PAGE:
LONDON - Now that the dust is beginning to settle from the debate on the patentability of gene sequences, and as clearer principles are beginning to emerge from European and US patent regulators, a new hurdle for patent applicants has appeared: enforcement.
With the advent of in silico research, traditional approaches to infringement are beginning to look outdated. In this installment of TrendSpotter, we look at the difficulties of using patents to restrict the in silico manipulation of genetic information.
Patentability of gene sequences
The enormous number of patent applications filed by companies like Incyte, Celera Genomics, and Human Genome Sciences for their sequence data is beginning to trigger a steady flow of patents claiming ESTs and complete-gene sequences. The US Patent and Trademark Office has responded by introducing more stringent utility requirements to the point that applicants must now show a substantial, credible, and specific utility.
In Europe, similar issues were intended to be tackled by the European Biotechnology Directive, which eventually was passed in 1998 after a 10-year ethical debate. Unfortunately only a handful of the European member states have to date incorporated the Directive into national law, while others have challenged outright the validity of the Directive. To an extent, these legal wrangles have been side-stepped by the European Patent Office, which, though not bound by the Directive, has chosen to incorporate it into its implementing regulations.
Under the Directive, applications for gene-sequence patents may be approved even if the sequence is identical to a naturally occurring sequence, provided that an industrial application of the sequence is disclosed in the patent application.
The EPO will object to biotech inventions because it feels they lack an inventive step. In this respect, in which an application relates to a gene sequence, attention is often given to the method by which a gene fragment is isolated: If, for example, the method is routine and the goal of isolating the relevant gene is known, patentability is likely to be denied.
Patent applications for bare gene sequences or ESTs, therefore, will likely fail under current EPO practice. On the other hand, there is an increasing number of successful European patents that have satisfied the EPO's requirements, and several of these have withstood validity challenges brought before the courts of the member states of the European Patent Convention.
Infringing gene-sequence patents by in silico manipulation
Patents claims can be broadly categorised as either 'process' or 'product' claims. While infringement is a matter for the laws of each of the EPO member states, the acts that amount to a patent infringement are similar in the majority of jurisdictions.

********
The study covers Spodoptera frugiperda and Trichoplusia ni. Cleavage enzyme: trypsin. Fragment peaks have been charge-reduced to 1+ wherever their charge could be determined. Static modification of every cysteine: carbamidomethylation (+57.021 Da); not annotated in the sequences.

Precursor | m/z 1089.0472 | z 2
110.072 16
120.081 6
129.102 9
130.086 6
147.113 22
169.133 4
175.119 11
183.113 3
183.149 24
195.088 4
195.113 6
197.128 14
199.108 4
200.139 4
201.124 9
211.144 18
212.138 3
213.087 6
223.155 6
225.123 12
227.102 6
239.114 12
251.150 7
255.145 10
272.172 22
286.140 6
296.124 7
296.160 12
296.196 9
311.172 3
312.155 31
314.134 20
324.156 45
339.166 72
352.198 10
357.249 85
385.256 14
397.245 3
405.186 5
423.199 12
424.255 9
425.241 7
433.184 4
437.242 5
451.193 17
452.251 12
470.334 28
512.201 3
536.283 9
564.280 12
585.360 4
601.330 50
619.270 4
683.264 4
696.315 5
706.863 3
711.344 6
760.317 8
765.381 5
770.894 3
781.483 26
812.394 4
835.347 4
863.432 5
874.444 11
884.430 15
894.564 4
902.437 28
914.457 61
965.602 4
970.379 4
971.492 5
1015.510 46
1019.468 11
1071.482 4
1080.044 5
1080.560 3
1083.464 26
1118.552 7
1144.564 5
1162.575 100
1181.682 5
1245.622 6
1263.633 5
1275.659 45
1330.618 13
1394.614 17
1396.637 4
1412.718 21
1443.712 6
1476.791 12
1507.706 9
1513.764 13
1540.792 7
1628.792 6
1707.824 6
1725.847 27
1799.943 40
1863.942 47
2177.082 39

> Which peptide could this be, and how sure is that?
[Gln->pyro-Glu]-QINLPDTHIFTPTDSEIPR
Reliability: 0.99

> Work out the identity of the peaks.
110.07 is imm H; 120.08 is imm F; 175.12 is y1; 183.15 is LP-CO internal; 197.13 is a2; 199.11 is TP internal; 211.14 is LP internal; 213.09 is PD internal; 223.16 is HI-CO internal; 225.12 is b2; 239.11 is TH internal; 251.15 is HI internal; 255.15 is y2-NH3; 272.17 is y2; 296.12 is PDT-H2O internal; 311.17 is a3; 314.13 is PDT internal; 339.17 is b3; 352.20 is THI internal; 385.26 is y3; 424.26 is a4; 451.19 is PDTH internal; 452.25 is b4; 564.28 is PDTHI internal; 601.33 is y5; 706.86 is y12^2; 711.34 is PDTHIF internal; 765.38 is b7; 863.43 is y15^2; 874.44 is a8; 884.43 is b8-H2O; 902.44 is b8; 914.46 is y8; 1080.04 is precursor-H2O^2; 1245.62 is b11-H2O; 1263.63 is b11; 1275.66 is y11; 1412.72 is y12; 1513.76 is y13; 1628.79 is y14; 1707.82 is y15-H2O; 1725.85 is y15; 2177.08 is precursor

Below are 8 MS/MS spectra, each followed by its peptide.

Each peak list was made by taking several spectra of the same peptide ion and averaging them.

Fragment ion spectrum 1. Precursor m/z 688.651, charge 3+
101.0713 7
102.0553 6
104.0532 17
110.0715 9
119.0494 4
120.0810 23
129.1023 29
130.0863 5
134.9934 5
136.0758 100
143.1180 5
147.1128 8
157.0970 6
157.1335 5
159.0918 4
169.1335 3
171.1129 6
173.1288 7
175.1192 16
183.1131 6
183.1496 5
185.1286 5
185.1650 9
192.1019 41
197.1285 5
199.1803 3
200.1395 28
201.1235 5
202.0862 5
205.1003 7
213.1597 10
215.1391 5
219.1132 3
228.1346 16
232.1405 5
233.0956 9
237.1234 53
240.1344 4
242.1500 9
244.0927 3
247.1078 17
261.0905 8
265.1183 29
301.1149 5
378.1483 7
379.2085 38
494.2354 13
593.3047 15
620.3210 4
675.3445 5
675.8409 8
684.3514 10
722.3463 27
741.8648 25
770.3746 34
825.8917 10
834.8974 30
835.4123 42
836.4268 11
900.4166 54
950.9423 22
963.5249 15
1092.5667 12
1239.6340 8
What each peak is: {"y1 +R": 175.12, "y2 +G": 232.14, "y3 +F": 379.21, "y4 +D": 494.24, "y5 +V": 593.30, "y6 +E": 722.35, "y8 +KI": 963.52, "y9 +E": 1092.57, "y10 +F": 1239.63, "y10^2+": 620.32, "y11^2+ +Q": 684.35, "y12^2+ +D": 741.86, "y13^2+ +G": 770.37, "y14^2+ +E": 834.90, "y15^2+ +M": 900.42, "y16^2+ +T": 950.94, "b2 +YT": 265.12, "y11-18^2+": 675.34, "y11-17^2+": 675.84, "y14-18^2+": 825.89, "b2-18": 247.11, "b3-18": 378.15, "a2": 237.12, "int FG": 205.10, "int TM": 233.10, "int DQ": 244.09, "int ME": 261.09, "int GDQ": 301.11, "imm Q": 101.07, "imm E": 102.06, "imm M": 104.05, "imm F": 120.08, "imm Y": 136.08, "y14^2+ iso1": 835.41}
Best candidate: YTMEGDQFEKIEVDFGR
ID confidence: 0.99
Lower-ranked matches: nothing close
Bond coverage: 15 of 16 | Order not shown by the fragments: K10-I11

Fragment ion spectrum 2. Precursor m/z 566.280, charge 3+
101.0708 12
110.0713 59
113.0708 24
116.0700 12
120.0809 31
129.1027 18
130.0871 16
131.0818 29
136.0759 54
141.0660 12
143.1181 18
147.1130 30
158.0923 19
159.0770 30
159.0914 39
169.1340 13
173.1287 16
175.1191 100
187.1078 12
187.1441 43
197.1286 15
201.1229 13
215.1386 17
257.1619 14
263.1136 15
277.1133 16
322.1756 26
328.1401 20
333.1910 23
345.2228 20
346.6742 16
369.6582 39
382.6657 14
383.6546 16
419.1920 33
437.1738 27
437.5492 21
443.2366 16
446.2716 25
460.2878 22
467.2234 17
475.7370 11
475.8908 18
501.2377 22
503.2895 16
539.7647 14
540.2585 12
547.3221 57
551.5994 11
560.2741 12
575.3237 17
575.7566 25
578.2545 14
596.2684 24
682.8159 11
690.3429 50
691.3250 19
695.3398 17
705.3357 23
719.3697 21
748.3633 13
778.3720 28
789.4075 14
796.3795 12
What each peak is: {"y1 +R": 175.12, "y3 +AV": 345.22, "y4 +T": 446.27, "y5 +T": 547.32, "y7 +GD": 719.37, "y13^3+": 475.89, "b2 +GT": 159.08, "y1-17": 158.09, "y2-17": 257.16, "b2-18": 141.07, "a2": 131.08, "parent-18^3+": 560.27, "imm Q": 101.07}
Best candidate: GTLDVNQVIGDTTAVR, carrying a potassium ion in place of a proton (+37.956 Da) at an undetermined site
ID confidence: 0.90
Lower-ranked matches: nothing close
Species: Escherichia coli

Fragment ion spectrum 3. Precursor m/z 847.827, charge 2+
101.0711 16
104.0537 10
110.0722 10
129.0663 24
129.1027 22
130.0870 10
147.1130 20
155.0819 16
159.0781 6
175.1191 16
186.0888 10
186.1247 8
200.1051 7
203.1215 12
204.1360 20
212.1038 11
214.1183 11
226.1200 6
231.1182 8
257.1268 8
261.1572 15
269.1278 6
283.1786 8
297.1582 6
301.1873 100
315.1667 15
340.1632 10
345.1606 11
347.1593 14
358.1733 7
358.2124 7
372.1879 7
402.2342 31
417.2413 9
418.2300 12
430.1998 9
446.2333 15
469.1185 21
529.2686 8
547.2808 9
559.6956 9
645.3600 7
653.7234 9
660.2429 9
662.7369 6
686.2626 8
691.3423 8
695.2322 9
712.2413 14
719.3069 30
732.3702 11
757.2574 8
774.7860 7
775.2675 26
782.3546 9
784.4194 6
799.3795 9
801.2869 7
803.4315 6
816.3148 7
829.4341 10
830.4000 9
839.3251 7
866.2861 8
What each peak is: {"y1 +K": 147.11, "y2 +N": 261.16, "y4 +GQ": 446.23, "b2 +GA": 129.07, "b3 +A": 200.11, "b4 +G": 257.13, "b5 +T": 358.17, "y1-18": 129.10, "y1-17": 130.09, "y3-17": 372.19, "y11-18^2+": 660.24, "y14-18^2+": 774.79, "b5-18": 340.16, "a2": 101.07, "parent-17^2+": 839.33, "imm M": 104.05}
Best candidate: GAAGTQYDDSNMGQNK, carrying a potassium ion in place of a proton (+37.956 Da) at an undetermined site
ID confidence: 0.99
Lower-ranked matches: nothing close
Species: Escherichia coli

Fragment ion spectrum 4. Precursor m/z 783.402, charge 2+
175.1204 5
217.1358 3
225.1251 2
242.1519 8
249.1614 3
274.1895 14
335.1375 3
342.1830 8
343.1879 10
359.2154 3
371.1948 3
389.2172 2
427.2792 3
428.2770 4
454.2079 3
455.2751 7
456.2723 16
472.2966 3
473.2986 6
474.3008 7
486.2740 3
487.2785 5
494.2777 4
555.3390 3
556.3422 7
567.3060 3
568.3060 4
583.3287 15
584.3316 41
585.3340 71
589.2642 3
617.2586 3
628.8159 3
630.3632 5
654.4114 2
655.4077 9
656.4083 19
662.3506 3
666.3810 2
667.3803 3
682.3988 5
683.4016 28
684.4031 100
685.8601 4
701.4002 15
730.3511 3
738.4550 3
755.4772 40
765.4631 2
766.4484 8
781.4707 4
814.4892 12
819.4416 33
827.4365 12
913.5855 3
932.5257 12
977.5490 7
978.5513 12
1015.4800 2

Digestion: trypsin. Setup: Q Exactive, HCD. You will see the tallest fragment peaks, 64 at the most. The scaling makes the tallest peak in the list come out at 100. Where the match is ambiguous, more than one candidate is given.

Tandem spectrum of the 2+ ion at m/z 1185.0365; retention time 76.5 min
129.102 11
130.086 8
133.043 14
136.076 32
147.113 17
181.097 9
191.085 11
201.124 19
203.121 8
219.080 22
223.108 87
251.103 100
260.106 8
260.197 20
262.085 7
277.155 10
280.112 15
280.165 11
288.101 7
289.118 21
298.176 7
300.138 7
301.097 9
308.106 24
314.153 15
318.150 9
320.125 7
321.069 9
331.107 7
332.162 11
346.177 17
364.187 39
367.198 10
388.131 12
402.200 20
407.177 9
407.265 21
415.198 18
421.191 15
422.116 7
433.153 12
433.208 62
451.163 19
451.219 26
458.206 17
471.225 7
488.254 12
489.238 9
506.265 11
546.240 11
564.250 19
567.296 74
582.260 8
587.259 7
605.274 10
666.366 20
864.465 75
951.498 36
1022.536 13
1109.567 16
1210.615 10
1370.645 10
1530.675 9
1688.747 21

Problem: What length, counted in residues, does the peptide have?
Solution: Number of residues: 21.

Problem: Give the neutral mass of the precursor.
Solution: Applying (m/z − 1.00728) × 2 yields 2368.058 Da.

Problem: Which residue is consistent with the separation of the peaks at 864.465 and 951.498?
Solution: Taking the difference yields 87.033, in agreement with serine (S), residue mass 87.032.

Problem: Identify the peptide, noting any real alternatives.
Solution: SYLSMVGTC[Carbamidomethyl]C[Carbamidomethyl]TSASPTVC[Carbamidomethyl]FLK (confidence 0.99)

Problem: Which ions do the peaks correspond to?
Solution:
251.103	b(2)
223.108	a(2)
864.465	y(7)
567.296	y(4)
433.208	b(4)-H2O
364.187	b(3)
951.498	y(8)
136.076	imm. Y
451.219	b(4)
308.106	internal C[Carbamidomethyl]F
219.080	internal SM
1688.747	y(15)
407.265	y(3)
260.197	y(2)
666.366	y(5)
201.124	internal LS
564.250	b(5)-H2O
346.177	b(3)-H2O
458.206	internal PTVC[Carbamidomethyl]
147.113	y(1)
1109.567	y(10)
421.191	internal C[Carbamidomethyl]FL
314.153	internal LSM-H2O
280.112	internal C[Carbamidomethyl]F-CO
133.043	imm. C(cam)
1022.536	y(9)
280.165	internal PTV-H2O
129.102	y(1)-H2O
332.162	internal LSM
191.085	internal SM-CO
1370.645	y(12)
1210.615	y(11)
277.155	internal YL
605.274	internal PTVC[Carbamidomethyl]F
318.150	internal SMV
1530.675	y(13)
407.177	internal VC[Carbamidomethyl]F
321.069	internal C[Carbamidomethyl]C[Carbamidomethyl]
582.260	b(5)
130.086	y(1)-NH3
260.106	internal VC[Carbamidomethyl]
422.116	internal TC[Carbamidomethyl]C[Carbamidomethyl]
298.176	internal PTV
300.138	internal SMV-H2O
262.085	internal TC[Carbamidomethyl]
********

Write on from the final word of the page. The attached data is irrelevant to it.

A process claim will be infringed by anyone who uses that process, or offers it for use or disposes of offers to dispose of, uses, keeps, or imports a product obtained directly by means of the process. A claim to a method for producing a deletion mutant by recombinant means would therefore be infringed by a person who carries out that method or who offers for sale the deletion mutant produced by that method.
Clearly, each of these acts of infringement is a physical act in relation to the invention. On the other hand, the drug-discovery process is becoming more dependent upon computer-assisted prediction and manipulation of sequences and whole molecules.
Increasingly, the discovery process is carried out in silico without the creation of any physical compounds or the use of "physical" processes in the traditional sense. Although the in silico process may well use sequence information or "virtually" create compounds that are covered by the patent claims, it is difficult to see that there can be any infringement of the patent in a traditional sense until a physical product is made or used.
In ordinary English terms the simulated production of a patented molecule within a computer is not the same as making or using that product. The contrary view would be tantamount in order to provide protection to the information disclosed in a patent.
It seems that in Europe for the time being, patent holders can take action against only those who carry out acts in relation to physical products covered by their patents rather than simulations of that product. Providing that the patented sequences or products are discarded in the in silico process, and the ultimate product is not covered by a patent, the patent owners may be largely powerless.
It has been proposed that claims may get around this problem if they are directed at using novel gene or protein sequences in specified in silico studies. For example, a claim may be drafted to the use of a novel protein sequence in a computer model that seeks to generate a structural model of the protein and potentially to identify likely inhibitors. However, there are additional hurdles to patent claims of this nature, particularly in Europe, where they may be disallowed if they are believed to relate to a computer program as such.
(The limit of patentability of computer-related inventions in Europe will be the subject of a future TrendSpotter column.)
Tim Powell is a partner at the law firm Bristows (www.bristows.com) in London. He has an MA in Natural Sciences (Biochemistry) and specialises in advising on IP rights in the biotech field. Alex Wilson, an assistant at Bristows, has a BSC in Biochemistry and worked at the EPO as an examiner before qualifying as a solicitor.